SAN DIEGO – Transplantation physicians may be increasingly avoiding the use of hearts from donors who have high-risk characteristics, even as demand for transplantable hearts continues to outstrip supply, suggests a retrospective study of more than 42,000 heart transplant recipients.
The percentages of transplanted hearts from donors who have characteristics that are associated with an elevated risk of poor outcomes for the recipient (such as older age or hypertension) initially increased during the recent 2-decade study period. But thereafter, they plateaued or fell – in some cases to levels seen at the start of the period.
There are two possible explanations for the declining use of hearts from high-risk donors, lead investigator Dr. Jose N. Nativi told attendees of the annual meeting of the International Society for Heart and Lung Transplantation.
"One hypothesis is that there is a concern about adverse outcomes" for recipients who would be given these hearts, in the wake of publications describing actual experience with their use, he explained.
"The second hypothesis is that, probably, we have another option to offer these patients, that is, the increasing utilization of left ventricular assist devices," Dr. Nativi said. "So for a patient who is critically ill, instead of offering them a high-risk donor, now we have the luxury in some centers to offer them an alternative, that is, mechanical support."
There have been several key milestones in efforts to make more organs available for transplantation in the United States, according to Dr. Nativi, a fellow in cardiology with the University of Utah and the UTAH (Utah Transplantation Affiliated Hospitals) Cardiac Transplant Program in Salt Lake City.
The Crystal City Conference in 2001 resulted in a formal recommendation to expand the use of hearts from high-risk donors (Circulation 2002;106:836-41). And the Organ Donation Breakthrough Collaborative in 2003 encouraged increased consent and donation by people with high-risk features (Crit. Care Nurs. Q. 2008;31:190-210).
"These efforts are resulting in the expansion of acceptable donor criteria toward high-risk donors," he said. "But the high-risk donor still remains a matter of controversy."
In the year after the collaborative, there was an increase in the number of all types of organs donated – with the sole exception of hearts. "So we are still struggling to find donors for heart recipients," Dr. Nativi commented.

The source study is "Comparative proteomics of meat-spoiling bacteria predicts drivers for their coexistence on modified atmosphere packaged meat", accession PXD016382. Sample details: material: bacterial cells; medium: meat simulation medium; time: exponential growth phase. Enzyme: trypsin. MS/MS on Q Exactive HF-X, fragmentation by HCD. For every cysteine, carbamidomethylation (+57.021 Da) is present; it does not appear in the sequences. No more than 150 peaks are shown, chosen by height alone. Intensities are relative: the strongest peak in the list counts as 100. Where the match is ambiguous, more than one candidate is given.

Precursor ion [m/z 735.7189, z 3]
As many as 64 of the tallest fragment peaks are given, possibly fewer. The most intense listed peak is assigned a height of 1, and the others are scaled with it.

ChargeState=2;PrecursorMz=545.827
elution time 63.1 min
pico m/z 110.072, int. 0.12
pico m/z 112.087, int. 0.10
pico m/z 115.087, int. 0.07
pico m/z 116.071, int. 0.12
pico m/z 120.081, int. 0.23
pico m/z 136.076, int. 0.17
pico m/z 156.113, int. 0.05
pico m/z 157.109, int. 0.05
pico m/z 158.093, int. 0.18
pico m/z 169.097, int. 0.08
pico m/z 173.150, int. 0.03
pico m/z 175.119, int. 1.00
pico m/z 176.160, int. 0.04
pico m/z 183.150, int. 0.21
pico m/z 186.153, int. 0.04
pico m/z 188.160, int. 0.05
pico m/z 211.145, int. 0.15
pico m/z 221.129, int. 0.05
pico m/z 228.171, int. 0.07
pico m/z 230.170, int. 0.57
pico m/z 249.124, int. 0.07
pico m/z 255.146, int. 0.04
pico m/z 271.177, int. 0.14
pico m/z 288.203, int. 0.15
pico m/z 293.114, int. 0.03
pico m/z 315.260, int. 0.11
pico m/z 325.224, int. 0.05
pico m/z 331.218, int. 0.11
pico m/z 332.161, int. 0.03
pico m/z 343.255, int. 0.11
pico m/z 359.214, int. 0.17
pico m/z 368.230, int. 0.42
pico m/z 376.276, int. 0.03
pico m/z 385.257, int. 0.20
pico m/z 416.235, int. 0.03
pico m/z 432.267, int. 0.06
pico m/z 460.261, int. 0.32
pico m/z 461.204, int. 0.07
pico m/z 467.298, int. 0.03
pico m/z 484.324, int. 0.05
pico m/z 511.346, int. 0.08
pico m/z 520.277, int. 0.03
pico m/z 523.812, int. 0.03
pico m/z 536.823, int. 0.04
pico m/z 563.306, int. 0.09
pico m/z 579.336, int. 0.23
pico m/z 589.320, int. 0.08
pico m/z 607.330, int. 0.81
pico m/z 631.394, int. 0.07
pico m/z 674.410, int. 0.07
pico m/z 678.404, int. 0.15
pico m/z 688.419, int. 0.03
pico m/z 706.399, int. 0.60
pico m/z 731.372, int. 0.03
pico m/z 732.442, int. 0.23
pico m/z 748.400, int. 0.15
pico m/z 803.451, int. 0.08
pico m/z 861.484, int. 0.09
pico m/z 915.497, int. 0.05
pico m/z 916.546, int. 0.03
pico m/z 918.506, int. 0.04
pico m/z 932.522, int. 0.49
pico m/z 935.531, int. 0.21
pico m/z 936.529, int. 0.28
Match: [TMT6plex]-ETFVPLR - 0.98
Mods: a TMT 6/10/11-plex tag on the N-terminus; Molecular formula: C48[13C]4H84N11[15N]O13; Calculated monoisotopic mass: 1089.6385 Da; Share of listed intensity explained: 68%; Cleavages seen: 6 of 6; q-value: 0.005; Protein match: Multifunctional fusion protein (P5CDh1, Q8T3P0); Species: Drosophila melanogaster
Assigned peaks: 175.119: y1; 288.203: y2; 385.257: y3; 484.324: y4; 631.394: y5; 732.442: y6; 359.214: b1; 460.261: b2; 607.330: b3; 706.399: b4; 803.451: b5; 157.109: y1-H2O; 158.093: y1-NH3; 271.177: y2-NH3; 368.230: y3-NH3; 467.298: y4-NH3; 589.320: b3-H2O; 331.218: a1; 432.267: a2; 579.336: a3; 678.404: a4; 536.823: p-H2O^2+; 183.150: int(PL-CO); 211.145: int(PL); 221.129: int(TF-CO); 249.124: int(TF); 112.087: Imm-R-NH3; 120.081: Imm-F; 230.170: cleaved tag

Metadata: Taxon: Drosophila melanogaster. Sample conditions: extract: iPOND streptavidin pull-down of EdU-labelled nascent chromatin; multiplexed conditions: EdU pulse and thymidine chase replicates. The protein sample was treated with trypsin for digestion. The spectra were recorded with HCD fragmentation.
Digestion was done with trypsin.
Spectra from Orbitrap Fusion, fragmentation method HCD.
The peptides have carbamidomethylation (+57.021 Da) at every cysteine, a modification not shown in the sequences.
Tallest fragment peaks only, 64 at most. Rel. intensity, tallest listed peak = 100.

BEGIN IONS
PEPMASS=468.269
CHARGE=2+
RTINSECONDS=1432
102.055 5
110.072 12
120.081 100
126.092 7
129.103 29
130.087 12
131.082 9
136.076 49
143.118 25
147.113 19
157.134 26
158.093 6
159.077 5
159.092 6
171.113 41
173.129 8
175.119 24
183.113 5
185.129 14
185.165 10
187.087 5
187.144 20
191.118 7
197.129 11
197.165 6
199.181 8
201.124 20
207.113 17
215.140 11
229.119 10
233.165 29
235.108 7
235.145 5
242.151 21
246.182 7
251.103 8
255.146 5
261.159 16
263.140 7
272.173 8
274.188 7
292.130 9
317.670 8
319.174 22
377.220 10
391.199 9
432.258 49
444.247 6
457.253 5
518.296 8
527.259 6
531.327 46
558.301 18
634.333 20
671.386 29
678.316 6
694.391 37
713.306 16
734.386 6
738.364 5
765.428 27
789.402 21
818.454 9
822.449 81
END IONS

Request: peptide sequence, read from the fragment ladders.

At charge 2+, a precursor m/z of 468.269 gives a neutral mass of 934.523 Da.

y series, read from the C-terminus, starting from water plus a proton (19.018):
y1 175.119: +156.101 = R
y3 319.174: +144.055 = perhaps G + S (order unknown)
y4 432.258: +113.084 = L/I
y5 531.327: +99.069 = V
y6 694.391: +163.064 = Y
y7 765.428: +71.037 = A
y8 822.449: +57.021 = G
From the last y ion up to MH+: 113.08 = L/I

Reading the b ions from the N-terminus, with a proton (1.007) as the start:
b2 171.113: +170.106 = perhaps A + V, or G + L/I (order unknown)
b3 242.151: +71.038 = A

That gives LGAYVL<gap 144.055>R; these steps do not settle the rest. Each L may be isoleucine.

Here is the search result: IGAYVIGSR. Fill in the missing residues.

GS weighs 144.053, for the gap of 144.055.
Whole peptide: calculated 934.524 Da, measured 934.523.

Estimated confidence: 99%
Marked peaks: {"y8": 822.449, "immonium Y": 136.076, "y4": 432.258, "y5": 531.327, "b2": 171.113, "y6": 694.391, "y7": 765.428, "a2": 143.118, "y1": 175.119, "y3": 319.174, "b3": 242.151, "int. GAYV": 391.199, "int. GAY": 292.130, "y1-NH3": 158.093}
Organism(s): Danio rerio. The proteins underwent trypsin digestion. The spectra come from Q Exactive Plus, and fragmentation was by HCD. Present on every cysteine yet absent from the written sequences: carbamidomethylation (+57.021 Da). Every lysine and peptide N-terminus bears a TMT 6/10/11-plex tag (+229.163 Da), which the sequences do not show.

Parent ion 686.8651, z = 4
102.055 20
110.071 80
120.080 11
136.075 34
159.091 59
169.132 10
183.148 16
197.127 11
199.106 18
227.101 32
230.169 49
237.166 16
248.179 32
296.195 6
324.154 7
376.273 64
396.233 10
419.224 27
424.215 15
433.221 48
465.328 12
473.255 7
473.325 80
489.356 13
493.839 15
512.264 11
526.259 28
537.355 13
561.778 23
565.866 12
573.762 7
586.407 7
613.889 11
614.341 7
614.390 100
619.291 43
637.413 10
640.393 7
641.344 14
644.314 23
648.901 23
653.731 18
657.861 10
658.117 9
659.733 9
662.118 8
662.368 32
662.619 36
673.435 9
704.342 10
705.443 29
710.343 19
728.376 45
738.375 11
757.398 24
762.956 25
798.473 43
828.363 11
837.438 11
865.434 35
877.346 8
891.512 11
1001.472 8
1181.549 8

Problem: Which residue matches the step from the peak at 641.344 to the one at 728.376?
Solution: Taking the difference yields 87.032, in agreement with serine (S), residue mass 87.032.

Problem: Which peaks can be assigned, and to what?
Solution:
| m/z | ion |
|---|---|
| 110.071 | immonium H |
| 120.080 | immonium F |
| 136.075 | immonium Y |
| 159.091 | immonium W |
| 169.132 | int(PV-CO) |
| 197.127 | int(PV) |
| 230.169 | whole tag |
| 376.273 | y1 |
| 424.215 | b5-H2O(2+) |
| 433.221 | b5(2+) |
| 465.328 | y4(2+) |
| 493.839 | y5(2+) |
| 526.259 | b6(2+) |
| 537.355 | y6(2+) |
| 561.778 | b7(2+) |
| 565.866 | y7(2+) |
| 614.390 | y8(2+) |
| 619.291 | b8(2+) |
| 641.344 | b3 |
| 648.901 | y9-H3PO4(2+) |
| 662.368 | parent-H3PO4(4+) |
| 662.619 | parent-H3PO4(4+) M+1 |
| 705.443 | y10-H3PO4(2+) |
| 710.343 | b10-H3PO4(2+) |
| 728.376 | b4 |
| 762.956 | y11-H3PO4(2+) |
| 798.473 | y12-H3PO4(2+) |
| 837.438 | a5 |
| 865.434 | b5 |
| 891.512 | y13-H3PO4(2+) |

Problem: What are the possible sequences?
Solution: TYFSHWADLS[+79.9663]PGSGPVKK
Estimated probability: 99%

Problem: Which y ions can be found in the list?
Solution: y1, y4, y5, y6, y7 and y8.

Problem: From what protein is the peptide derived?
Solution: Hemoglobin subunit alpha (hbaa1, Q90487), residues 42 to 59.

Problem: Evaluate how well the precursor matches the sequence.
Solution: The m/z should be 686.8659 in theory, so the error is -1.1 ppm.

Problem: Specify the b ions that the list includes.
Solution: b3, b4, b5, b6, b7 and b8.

To assess temporal patterns in the use of hearts from high-risk donors, the investigators analyzed data from the U.S. Scientific Registry of Transplant Recipients, identifying adult patients who underwent single-organ heart transplantation in 1987-2009.
They were divided into three eras by transplantation date: era 1 (1987-1996), when standard donor criteria were used; era 2 (1997-2003), when there was increasing acceptance of the high-risk donor, and reports about the use of organs from such donors increased; and era 3 (2004-2009), after the collaborative was established.
Results were based on 42,023 patients who underwent transplantation during the study period (42% in era 1, 32% in era 2, and 26% in era 3), Dr. Nativi reported.
In multivariate analyses that included more than 40 donor characteristics as well as a transplant center’s patient volume, recipients were more likely to die in the first year post transplantation if their donor was older than 40 years of age (hazard ratio, 1.2), was female (HR, 1.2), had a cerebrovascular cause of death (HR, 1.6), or had a history of hypertension (HR,1.3).
Temporal trends showed a biphasic pattern for three of these high-risk characteristics, with the percentage of hearts having the characteristic increasing significantly between era 1 and era 2, but then decreasing significantly between era 2 and era 3.
For example, the percentage of hearts from donors older than 40 years averaged 21%, 30%, and 28% in eras 1, 2, and 3, respectively. The pattern was similar for hearts from donors who were female (29%, 31%, and 27%) and those having a cerebrovascular cause of death (26%, 29%, and 23%).
The percentage of hearts from donors having hypertension increased from 4% to 11% between eras 1 and 2, and again from 11% to 13% between eras 2 and 3. But in clinical terms, the latter change was really more of a plateau, according to Dr. Nativi.
He acknowledged that factors other than physicians’ decision to avoid the use of hearts from high-risk donors may have contributed to the observed trends. For example, "changes in donor characteristics may have been affected by a potentially changing donor pool," but that possibility is more difficult to study, he said.
Dr. Nativi reported that he had no relevant financial disclosures.